Sunday, January 18, 2015

Lucky Shoes

A Finnish holiday tradition that dates back to the 1700's pouring tin.  Each participant melts his or her own lucky horseshoe and then pours the molten tin into a bucket of cold water.  The shape or the resulting item is then analyzed to determine what the future holds for the person.

At the first family home evening of the year we decided to participate in this activity, even though it is traditionally a New Year's Eve activity.  We had three visiting YSA from Moscow, who came to the temple for the week and also participated in various activities with the Finnish YSA.

Sasha (on the left) is not sure what to think of her pouring, which ominously looks like a striking cobra!  Masha is happier with hers, although I'm not sure what it reflects.  These were two of our visitors from Moscow.

Elina got a tiara, which definitely promises good things for the coming year.

Kari's pistol would get him expelled from kindergarten in the U.S.  particularly if he used it to attach another student.  Hopefully, this is a symbol of security and protection, and not an omen of other things to come.

Marianne's pouring was one of the most interesting.  From this angle it looks like a fish, when held upright like a mushroom, and still different things from other angles.  Looks like it will be a productive year for her.

Can't remember whose this is, but he will likely be traveling to Venice this year, as this "gondola" promises.  Perhaps he will stop by on the way to the dedication of the temple in Rome.  Sometimes the pourings are interpreted by holding them up to a candle or light and then looking at the various shapes of the shadows.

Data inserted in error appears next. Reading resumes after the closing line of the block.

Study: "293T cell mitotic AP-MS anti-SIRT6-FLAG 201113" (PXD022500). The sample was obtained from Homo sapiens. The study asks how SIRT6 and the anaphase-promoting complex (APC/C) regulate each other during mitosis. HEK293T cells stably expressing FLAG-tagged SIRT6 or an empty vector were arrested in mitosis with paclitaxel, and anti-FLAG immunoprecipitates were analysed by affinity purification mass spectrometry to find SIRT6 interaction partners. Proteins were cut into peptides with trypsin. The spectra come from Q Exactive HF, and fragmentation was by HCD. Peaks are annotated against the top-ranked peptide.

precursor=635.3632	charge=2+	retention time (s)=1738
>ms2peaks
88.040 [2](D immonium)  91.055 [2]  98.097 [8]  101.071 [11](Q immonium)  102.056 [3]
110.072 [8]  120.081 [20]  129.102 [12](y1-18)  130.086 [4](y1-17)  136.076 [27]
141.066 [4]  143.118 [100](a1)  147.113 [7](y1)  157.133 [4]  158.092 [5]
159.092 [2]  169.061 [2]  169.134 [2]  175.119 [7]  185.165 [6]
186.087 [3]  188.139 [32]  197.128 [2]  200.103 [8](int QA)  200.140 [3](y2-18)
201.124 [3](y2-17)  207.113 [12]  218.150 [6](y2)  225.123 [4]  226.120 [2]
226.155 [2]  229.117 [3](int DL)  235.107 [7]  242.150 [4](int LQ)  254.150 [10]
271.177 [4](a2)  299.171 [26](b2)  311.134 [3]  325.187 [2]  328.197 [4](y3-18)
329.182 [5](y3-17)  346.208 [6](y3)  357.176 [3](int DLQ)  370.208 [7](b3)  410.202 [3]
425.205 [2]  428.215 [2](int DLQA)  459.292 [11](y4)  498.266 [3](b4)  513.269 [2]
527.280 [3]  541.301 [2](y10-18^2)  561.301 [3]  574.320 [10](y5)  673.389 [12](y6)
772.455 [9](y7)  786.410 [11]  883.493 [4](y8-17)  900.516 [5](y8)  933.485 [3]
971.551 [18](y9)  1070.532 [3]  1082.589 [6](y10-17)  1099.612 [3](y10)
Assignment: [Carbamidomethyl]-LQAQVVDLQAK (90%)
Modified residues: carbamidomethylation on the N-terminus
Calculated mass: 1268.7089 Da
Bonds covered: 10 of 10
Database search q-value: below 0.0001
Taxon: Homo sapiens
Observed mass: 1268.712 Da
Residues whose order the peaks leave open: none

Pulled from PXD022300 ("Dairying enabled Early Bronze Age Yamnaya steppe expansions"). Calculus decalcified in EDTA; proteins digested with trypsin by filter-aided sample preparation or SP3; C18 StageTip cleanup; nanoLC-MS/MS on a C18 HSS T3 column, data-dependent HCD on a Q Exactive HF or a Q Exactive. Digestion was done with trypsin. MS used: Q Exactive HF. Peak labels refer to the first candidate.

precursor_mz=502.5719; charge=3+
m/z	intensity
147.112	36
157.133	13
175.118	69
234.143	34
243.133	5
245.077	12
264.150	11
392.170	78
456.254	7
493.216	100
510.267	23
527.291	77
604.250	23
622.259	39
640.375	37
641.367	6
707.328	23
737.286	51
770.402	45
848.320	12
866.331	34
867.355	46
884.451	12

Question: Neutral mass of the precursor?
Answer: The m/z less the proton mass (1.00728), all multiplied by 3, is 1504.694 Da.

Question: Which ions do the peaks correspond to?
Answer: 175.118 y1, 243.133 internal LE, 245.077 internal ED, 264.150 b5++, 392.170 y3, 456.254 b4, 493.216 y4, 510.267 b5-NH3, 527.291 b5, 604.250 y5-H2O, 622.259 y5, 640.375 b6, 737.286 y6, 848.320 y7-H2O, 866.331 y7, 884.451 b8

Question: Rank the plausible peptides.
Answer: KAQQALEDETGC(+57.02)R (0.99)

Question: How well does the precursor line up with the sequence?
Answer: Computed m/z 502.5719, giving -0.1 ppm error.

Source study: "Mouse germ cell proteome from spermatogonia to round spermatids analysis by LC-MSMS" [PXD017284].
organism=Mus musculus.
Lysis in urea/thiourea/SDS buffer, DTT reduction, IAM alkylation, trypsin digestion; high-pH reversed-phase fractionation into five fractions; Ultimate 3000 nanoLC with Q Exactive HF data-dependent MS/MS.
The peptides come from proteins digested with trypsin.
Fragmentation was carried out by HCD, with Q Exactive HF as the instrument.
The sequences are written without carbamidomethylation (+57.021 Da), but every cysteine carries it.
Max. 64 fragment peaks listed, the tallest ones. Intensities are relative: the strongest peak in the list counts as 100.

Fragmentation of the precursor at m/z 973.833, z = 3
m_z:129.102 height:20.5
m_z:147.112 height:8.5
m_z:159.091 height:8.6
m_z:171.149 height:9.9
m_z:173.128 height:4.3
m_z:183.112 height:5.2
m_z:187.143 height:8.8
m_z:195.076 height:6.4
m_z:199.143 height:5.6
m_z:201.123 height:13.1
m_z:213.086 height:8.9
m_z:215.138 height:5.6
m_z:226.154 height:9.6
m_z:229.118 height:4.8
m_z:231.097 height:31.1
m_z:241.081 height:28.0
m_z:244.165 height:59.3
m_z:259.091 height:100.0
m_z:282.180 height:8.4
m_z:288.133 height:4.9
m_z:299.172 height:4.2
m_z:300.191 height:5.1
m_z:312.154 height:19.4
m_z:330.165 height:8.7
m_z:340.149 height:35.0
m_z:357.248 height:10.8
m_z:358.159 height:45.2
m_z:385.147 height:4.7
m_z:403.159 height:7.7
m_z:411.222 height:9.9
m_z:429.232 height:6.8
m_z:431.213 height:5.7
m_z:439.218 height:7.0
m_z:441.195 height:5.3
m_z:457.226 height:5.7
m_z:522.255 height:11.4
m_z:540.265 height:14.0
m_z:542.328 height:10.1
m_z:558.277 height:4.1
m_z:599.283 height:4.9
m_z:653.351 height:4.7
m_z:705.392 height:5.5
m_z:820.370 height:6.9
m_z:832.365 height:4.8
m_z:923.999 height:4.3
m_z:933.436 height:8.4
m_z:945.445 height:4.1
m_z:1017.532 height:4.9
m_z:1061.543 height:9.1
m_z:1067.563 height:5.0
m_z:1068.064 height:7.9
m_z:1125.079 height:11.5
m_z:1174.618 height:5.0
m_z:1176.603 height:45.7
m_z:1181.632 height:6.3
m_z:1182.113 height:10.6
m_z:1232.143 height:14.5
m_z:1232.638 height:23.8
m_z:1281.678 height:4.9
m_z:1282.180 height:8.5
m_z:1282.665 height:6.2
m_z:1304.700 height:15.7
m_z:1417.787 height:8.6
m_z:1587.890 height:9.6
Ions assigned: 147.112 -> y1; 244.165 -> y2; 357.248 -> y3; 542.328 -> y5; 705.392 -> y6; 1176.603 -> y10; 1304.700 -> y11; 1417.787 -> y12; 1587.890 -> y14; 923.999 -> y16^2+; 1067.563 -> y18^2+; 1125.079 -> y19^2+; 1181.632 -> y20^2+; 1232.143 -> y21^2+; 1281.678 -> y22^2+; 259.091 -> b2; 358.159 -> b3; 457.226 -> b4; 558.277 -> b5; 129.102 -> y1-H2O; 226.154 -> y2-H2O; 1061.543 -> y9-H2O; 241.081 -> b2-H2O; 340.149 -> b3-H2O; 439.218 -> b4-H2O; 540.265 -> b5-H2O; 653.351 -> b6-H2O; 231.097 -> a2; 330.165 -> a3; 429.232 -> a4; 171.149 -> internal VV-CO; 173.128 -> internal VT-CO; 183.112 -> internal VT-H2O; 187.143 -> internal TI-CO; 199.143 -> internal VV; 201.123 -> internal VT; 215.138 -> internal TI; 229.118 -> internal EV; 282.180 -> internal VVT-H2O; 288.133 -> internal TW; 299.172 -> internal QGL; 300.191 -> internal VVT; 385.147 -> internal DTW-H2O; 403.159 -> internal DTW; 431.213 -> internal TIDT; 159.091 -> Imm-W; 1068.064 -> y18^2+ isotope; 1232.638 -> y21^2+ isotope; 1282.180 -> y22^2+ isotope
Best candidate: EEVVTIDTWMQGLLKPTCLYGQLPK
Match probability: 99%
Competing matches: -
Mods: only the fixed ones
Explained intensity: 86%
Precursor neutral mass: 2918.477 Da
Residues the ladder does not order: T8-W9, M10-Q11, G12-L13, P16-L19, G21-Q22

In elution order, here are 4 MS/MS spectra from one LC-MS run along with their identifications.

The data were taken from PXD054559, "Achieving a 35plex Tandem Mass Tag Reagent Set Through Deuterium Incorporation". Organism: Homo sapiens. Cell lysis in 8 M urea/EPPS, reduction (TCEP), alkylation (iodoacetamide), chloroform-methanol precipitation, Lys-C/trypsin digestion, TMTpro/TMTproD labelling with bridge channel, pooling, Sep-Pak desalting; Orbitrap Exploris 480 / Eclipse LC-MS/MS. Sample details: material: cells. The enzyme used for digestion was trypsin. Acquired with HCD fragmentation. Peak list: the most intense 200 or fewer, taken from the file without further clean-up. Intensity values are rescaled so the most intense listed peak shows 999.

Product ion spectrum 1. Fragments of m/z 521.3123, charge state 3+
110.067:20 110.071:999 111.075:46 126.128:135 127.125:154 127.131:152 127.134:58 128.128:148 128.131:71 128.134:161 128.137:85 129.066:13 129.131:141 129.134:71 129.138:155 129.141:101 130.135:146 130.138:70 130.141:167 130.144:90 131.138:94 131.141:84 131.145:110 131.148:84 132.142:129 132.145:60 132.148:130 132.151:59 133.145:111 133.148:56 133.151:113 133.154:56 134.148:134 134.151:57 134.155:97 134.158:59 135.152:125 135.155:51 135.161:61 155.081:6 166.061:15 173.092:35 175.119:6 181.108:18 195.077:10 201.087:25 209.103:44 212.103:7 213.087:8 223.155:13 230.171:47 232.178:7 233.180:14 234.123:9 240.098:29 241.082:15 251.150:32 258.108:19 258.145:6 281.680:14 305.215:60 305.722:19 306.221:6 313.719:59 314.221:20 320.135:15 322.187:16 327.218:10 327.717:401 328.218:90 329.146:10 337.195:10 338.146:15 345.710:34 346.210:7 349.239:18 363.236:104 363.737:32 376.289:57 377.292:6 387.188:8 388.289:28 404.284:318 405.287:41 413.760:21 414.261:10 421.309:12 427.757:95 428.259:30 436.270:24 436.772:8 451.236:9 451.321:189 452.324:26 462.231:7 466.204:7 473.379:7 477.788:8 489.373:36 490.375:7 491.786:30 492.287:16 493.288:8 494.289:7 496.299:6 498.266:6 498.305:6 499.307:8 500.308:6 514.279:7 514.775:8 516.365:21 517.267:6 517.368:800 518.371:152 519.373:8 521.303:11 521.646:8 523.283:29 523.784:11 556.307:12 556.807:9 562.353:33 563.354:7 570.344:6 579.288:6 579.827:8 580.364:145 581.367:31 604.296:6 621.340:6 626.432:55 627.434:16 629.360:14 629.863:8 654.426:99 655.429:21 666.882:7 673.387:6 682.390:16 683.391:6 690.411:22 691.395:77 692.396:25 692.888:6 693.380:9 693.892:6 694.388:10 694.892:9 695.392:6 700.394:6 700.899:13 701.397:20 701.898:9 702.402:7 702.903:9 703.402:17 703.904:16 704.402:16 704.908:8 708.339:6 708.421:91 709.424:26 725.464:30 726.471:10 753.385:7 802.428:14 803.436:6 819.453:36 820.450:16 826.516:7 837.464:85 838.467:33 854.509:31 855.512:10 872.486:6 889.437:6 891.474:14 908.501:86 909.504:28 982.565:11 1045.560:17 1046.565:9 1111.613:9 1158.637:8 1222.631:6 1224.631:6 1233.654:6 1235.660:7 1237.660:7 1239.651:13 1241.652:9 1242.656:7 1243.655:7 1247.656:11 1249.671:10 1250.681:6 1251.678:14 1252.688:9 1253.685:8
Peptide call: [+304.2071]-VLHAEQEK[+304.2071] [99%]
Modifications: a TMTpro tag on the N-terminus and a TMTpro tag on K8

Samu's pouring is also interesting.  Is it the Greek letter gamma, or carpenter's square signifying a construction project.
 All in all this was a fun project.  In addition we created a 2015 bucket list of things we wanted to do this year.  Everyone shared a few of the items on their bucket list.  Happily, many included more frequent temple attendance among other things.

We also started an English institute class which Anne and I will teach, if we can get students to attend regularly.  There are about 20 of our YSA that don't speak Finnish fluently and so do not usually attend institute.  We are hoping to help get them more involved by offering this class.  We were planning to start the second week in January, but our Russian sisters wanted to come so we held the first one a week early.
From left to right: Sash, from Moscow; Kim an investigator; Naomi, from Argentina - she has Russian grandparents and has been doing family history in Russia over the holidays; Lucy, from the Philippines, works evenings and so may not be able to attend regularly; Masha, another of our Russian guests; and Pontus, who just returned from a mission in Japan.

1 comment:

  1. How blessed you are to work with young adults. For 21 years I worked closely with college students. For me it was comforting to see what wonderful people they are. When the world is worried for our future, I just look at our youth and know we do not need to fear. They are awesome.